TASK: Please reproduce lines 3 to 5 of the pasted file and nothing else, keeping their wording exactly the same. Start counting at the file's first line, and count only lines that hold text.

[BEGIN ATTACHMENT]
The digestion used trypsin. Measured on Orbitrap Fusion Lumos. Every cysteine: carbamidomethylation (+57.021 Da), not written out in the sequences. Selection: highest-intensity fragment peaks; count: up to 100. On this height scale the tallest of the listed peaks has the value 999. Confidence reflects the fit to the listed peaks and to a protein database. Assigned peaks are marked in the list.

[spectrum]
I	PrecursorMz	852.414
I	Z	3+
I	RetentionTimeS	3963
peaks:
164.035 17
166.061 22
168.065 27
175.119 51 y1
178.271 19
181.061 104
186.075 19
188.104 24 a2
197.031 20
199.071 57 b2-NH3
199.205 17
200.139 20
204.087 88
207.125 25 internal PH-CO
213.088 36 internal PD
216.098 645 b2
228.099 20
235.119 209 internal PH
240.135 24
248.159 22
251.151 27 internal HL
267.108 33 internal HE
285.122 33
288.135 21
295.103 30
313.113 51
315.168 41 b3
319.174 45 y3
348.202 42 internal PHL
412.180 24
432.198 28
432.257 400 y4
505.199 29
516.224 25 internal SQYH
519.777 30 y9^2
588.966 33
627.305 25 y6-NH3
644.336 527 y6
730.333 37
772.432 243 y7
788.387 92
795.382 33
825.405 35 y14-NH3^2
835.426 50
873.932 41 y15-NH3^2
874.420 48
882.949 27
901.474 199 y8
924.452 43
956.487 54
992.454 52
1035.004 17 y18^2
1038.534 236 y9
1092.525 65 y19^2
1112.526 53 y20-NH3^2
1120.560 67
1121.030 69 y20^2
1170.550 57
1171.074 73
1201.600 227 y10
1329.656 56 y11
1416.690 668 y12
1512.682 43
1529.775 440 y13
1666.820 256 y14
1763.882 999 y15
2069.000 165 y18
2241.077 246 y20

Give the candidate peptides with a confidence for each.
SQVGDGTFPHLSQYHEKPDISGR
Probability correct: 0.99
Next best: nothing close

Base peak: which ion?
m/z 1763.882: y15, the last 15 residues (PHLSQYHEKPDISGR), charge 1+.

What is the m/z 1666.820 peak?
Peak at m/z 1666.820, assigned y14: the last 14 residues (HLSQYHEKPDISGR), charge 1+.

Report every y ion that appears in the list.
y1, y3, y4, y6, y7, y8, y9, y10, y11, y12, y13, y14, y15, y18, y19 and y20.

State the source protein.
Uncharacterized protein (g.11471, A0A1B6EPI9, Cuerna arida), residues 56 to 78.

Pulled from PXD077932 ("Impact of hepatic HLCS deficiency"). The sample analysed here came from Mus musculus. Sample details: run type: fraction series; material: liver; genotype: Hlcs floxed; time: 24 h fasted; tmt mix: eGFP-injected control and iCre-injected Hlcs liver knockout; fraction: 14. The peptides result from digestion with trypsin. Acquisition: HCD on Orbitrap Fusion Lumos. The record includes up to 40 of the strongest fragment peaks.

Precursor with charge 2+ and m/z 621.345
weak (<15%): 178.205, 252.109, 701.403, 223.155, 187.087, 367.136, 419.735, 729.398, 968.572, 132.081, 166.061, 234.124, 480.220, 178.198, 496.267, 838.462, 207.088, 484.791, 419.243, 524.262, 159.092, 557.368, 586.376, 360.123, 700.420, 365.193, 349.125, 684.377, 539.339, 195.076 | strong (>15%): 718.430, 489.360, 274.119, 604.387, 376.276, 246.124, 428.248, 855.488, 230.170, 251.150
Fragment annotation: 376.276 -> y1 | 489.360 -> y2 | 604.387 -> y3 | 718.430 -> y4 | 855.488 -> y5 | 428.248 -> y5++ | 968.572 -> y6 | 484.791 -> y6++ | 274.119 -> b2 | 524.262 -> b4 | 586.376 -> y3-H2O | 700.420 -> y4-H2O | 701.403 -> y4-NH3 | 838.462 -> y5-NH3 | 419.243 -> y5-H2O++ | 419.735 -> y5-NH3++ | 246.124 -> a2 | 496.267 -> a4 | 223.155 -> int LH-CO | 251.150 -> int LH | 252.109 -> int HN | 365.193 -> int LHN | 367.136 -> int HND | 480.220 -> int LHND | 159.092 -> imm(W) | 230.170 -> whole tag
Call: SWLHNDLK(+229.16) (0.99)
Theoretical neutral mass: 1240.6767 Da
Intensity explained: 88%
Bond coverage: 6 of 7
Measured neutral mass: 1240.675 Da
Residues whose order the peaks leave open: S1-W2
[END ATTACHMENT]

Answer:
I	PrecursorMz	852.414
I	Z	3+
I	RetentionTimeS	3963